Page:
Connectivity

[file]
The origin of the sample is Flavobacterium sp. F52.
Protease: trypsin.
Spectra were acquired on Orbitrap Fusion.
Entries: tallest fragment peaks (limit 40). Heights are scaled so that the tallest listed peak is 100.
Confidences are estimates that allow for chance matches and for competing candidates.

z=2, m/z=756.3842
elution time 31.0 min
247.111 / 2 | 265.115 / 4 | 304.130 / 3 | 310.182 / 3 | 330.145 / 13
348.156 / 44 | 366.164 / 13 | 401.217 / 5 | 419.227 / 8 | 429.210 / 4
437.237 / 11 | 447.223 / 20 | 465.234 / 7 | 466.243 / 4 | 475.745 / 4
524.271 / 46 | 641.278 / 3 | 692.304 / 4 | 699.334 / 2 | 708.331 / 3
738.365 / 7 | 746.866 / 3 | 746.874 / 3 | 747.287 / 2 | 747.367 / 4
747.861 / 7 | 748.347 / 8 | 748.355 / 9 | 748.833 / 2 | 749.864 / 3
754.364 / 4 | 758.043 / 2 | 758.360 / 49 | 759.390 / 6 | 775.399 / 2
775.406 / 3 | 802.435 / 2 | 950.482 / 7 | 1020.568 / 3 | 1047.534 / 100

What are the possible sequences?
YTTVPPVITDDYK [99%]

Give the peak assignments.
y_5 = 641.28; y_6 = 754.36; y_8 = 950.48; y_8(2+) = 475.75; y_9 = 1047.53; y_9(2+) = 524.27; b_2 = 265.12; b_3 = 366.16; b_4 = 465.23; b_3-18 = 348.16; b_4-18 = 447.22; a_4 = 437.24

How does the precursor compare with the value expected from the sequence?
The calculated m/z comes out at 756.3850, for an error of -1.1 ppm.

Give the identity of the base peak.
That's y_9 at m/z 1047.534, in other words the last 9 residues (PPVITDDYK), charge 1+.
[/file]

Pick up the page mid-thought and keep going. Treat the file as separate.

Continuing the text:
Transferring photos Many digital cameras can connect directly to a computer to transfer data: Early cameras used the PC serial port. USB is now the most widely used method (most cameras are viewable as USB mass storage), though some have a FireWire port. Some cameras use USB PTP mode for connection instead of USB MSC; some offer both modes. Other cameras use wireless connections, via Bluetooth or IEEE 802.11 Wi-Fi, such as the Kodak EasyShare One. Cameraphones and some high-end stand-alone digital cameras also use cellular networks to connect for sharing images. The most common standard on cellular networks is the MMS Multimedia Messaging Service, commonly called "picture messaging". The second method with smartphones is to send a picture as an email attachment. Many cameraphones do not support email, so this is less common. A common alternative is the use of a card reader which may be capable of reading several types of storage media, as well as high speed transfer of data to the computer. Use of a card reader also avoids draining the camera battery during the download process. An external card reader allows convenient direct access to the images on a collection of storage media. But if only one storage card is in use, moving it back and forth between the camera and the reader can be inconvenient. Many computers have a card reader built in, at least for SD cards. [edit]Printing photos Many modern cameras support the PictBridge standard, which allows them to send data directly to a PictBridge-capable computer printer without the need for a comp ter. Wireless connectivity can also provide for printing photos without a cable connection. Polaroid has introduced a printer integrated into its digital camera which creates a small, printed copy of a photo. This is reminiscent of the original instant camera, popularized by Polaroid in 1975.[13] [edit]Displaying photos Many digital cameras include a video output port. Usually sVideo, it sends a standard-definition video signal to a television, allowing the user to show one picture at a time. Buttons or menus on the camera allow the user to select the photo, advance from one to another, or automatically send a "slide show" to the TV. HDMI has been adopted by many high-end digital camera makers, to show photos in their high-resolution quality on an HDTV. In January 2008, Silicon Image announced a new technology for sending video from mobile devices to a television in digital form. MHL sends pictures as a video stream, up to 1080p resolution, and is compatible with HDMI.[14] Some DVD recorders and television sets can read memory cards used in cameras; alternatively several types of flash card readers have TV output capability. [edit]Modes Many digital cameras have preset modes for different applications. Within the constraints of correct exposure various parameters can be changed, including exposure, aperture, focusing, light metering, white balance, and equivalent sensitivity. For example a portrait might use a wider aperture to render the background out of focus, and would seek out and focus on a human face rather than other image content.